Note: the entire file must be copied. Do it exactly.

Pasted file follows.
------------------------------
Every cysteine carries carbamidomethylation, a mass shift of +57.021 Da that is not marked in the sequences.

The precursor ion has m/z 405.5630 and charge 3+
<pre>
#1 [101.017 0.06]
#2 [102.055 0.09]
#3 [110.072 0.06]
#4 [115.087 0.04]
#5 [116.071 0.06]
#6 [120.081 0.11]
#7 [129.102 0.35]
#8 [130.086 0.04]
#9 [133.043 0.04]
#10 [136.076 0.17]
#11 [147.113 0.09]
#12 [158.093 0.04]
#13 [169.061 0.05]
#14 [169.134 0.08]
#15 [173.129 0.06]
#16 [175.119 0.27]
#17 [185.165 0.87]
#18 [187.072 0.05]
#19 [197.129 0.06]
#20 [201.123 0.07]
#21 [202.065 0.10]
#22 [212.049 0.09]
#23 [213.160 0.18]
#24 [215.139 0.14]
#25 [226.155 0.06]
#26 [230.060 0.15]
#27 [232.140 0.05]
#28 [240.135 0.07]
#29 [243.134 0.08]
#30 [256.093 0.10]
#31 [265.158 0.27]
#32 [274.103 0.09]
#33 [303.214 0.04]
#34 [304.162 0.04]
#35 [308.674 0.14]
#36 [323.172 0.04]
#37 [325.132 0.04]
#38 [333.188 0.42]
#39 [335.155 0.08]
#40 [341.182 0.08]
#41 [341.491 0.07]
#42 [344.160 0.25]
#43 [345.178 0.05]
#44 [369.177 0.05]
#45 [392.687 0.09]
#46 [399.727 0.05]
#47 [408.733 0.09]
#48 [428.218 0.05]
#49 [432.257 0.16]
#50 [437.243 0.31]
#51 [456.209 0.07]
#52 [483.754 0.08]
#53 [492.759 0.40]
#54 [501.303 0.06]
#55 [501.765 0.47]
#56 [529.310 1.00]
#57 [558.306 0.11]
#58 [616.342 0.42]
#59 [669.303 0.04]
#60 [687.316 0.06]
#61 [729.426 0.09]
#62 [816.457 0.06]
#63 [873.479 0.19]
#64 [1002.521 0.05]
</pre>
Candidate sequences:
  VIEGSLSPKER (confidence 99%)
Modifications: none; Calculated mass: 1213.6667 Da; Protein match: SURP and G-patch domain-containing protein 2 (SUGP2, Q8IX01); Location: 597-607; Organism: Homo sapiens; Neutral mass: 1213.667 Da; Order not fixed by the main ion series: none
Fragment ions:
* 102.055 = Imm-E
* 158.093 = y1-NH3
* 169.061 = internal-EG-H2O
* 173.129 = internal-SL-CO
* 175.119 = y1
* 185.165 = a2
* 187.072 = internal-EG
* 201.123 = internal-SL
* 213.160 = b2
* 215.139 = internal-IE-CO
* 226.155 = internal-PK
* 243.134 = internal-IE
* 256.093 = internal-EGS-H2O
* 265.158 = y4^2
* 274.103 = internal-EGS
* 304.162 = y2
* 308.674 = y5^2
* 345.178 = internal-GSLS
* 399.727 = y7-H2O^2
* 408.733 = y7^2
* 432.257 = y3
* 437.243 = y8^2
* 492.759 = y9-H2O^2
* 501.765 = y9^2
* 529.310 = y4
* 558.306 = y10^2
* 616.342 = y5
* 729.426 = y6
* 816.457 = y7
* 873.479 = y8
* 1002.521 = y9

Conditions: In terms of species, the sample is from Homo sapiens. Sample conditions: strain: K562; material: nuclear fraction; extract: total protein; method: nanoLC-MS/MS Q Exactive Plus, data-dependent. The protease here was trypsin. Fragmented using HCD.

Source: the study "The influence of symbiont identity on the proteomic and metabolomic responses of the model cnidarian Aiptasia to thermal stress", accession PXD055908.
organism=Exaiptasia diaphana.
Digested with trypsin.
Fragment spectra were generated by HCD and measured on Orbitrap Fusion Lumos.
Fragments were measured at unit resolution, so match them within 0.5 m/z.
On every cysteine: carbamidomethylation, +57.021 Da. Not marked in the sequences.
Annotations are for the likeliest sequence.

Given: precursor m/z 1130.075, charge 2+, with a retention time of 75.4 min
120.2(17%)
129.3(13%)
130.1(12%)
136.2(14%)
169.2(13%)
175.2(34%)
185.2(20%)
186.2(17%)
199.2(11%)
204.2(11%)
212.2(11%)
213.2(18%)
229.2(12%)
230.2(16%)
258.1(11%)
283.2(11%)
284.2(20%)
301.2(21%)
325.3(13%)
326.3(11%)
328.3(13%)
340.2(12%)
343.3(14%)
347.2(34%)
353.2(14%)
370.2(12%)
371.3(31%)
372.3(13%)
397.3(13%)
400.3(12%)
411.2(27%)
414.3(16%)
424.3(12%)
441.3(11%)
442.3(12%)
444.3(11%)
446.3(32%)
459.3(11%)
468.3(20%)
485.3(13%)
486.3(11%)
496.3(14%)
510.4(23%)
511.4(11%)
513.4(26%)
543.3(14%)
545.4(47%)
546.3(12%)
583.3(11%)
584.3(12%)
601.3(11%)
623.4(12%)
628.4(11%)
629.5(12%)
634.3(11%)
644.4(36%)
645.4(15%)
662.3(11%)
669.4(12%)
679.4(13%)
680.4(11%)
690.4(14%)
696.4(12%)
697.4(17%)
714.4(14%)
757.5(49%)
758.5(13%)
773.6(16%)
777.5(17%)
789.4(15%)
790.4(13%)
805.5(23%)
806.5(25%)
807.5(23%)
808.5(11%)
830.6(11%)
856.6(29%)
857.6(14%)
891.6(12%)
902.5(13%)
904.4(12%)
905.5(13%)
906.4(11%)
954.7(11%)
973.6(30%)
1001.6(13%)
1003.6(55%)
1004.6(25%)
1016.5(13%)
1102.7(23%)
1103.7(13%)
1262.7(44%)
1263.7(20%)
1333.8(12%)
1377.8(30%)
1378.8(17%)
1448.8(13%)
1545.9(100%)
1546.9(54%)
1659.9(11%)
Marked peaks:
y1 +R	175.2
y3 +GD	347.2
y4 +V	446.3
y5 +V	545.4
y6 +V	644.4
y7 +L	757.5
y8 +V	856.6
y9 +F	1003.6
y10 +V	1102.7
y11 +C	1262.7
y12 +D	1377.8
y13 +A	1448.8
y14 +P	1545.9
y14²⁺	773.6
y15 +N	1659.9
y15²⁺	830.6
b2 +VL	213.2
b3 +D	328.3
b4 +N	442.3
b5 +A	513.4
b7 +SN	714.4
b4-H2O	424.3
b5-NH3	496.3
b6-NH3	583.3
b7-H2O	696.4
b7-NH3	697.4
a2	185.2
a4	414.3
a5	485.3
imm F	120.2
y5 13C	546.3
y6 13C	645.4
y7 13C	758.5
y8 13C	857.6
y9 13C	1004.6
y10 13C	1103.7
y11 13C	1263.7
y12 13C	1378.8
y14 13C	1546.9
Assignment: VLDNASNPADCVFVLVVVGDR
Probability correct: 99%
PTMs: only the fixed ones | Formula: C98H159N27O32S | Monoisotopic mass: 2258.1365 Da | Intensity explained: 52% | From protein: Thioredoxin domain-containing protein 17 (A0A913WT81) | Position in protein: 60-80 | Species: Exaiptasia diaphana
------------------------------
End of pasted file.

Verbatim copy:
Every cysteine carries carbamidomethylation, a mass shift of +57.021 Da that is not marked in the sequences.

The precursor ion has m/z 405.5630 and charge 3+
<pre>
#1 [101.017 0.06]
#2 [102.055 0.09]
#3 [110.072 0.06]
#4 [115.087 0.04]
#5 [116.071 0.06]
#6 [120.081 0.11]
#7 [129.102 0.35]
#8 [130.086 0.04]
#9 [133.043 0.04]
#10 [136.076 0.17]
#11 [147.113 0.09]
#12 [158.093 0.04]
#13 [169.061 0.05]
#14 [169.134 0.08]
#15 [173.129 0.06]
#16 [175.119 0.27]
#17 [185.165 0.87]
#18 [187.072 0.05]
#19 [197.129 0.06]
#20 [201.123 0.07]
#21 [202.065 0.10]
#22 [212.049 0.09]
#23 [213.160 0.18]
#24 [215.139 0.14]
#25 [226.155 0.06]
#26 [230.060 0.15]
#27 [232.140 0.05]
#28 [240.135 0.07]
#29 [243.134 0.08]
#30 [256.093 0.10]
#31 [265.158 0.27]
#32 [274.103 0.09]
#33 [303.214 0.04]
#34 [304.162 0.04]
#35 [308.674 0.14]
#36 [323.172 0.04]
#37 [325.132 0.04]
#38 [333.188 0.42]
#39 [335.155 0.08]
#40 [341.182 0.08]
#41 [341.491 0.07]
#42 [344.160 0.25]
#43 [345.178 0.05]
#44 [369.177 0.05]
#45 [392.687 0.09]
#46 [399.727 0.05]
#47 [408.733 0.09]
#48 [428.218 0.05]
#49 [432.257 0.16]
#50 [437.243 0.31]
#51 [456.209 0.07]
#52 [483.754 0.08]
#53 [492.759 0.40]
#54 [501.303 0.06]
#55 [501.765 0.47]
#56 [529.310 1.00]
#57 [558.306 0.11]
#58 [616.342 0.42]
#59 [669.303 0.04]
#60 [687.316 0.06]
#61 [729.426 0.09]
#62 [816.457 0.06]
#63 [873.479 0.19]
#64 [1002.521 0.05]
</pre>
Candidate sequences:
  VIEGSLSPKER (confidence 99%)
Modifications: none; Calculated mass: 1213.6667 Da; Protein match: SURP and G-patch domain-containing protein 2 (SUGP2, Q8IX01); Location: 597-607; Organism: Homo sapiens; Neutral mass: 1213.667 Da; Order not fixed by the main ion series: none
Fragment ions:
* 102.055 = Imm-E
* 158.093 = y1-NH3
* 169.061 = internal-EG-H2O
* 173.129 = internal-SL-CO
* 175.119 = y1
* 185.165 = a2
* 187.072 = internal-EG
* 201.123 = internal-SL
* 213.160 = b2
* 215.139 = internal-IE-CO
* 226.155 = internal-PK
* 243.134 = internal-IE
* 256.093 = internal-EGS-H2O
* 265.158 = y4^2
* 274.103 = internal-EGS
* 304.162 = y2
* 308.674 = y5^2
* 345.178 = internal-GSLS
* 399.727 = y7-H2O^2
* 408.733 = y7^2
* 432.257 = y3
* 437.243 = y8^2
* 492.759 = y9-H2O^2
* 501.765 = y9^2
* 529.310 = y4
* 558.306 = y10^2
* 616.342 = y5
* 729.426 = y6
* 816.457 = y7
* 873.479 = y8
* 1002.521 = y9

Conditions: In terms of species, the sample is from Homo sapiens. Sample conditions: strain: K562; material: nuclear fraction; extract: total protein; method: nanoLC-MS/MS Q Exactive Plus, data-dependent. The protease here was trypsin. Fragmented using HCD.

Source: the study "The influence of symbiont identity on the proteomic and metabolomic responses of the model cnidarian Aiptasia to thermal stress", accession PXD055908.
organism=Exaiptasia diaphana.
Digested with trypsin.
Fragment spectra were generated by HCD and measured on Orbitrap Fusion Lumos.
Fragments were measured at unit resolution, so match them within 0.5 m/z.
On every cysteine: carbamidomethylation, +57.021 Da. Not marked in the sequences.
Annotations are for the likeliest sequence.

Given: precursor m/z 1130.075, charge 2+, with a retention time of 75.4 min
120.2(17%)
129.3(13%)
130.1(12%)
136.2(14%)
169.2(13%)
175.2(34%)
185.2(20%)
186.2(17%)
199.2(11%)
204.2(11%)
212.2(11%)
213.2(18%)
229.2(12%)
230.2(16%)
258.1(11%)
283.2(11%)
284.2(20%)
301.2(21%)
325.3(13%)
326.3(11%)
328.3(13%)
340.2(12%)
343.3(14%)
347.2(34%)
353.2(14%)
370.2(12%)
371.3(31%)
372.3(13%)
397.3(13%)
400.3(12%)
411.2(27%)
414.3(16%)
424.3(12%)
441.3(11%)
442.3(12%)
444.3(11%)
446.3(32%)
459.3(11%)
468.3(20%)
485.3(13%)
486.3(11%)
496.3(14%)
510.4(23%)
511.4(11%)
513.4(26%)
543.3(14%)
545.4(47%)
546.3(12%)
583.3(11%)
584.3(12%)
601.3(11%)
623.4(12%)
628.4(11%)
629.5(12%)
634.3(11%)
644.4(36%)
645.4(15%)
662.3(11%)
669.4(12%)
679.4(13%)
680.4(11%)
690.4(14%)
696.4(12%)
697.4(17%)
714.4(14%)
757.5(49%)
758.5(13%)
773.6(16%)
777.5(17%)
789.4(15%)
790.4(13%)
805.5(23%)
806.5(25%)
807.5(23%)
808.5(11%)
830.6(11%)
856.6(29%)
857.6(14%)
891.6(12%)
902.5(13%)
904.4(12%)
905.5(13%)
906.4(11%)
954.7(11%)
973.6(30%)
1001.6(13%)
1003.6(55%)
1004.6(25%)
1016.5(13%)
1102.7(23%)
1103.7(13%)
1262.7(44%)
1263.7(20%)
1333.8(12%)
1377.8(30%)
1378.8(17%)
1448.8(13%)
1545.9(100%)
1546.9(54%)
1659.9(11%)
Marked peaks:
y1 +R	175.2
y3 +GD	347.2
y4 +V	446.3
y5 +V	545.4
y6 +V	644.4
y7 +L	757.5
y8 +V	856.6
y9 +F	1003.6
y10 +V	1102.7
y11 +C	1262.7
y12 +D	1377.8
y13 +A	1448.8
y14 +P	1545.9
y14²⁺	773.6
y15 +N	1659.9
y15²⁺	830.6
b2 +VL	213.2
b3 +D	328.3
b4 +N	442.3
b5 +A	513.4
b7 +SN	714.4
b4-H2O	424.3
b5-NH3	496.3
b6-NH3	583.3
b7-H2O	696.4
b7-NH3	697.4
a2	185.2
a4	414.3
a5	485.3
imm F	120.2
y5 13C	546.3
y6 13C	645.4
y7 13C	758.5
y8 13C	857.6
y9 13C	1004.6
y10 13C	1103.7
y11 13C	1263.7
y12 13C	1378.8
y14 13C	1546.9
Assignment: VLDNASNPADCVFVLVVVGDR
Probability correct: 99%
PTMs: only the fixed ones | Formula: C98H159N27O32S | Monoisotopic mass: 2258.1365 Da | Intensity explained: 52% | From protein: Thioredoxin domain-containing protein 17 (A0A913WT81) | Position in protein: 60-80 | Species: Exaiptasia diaphana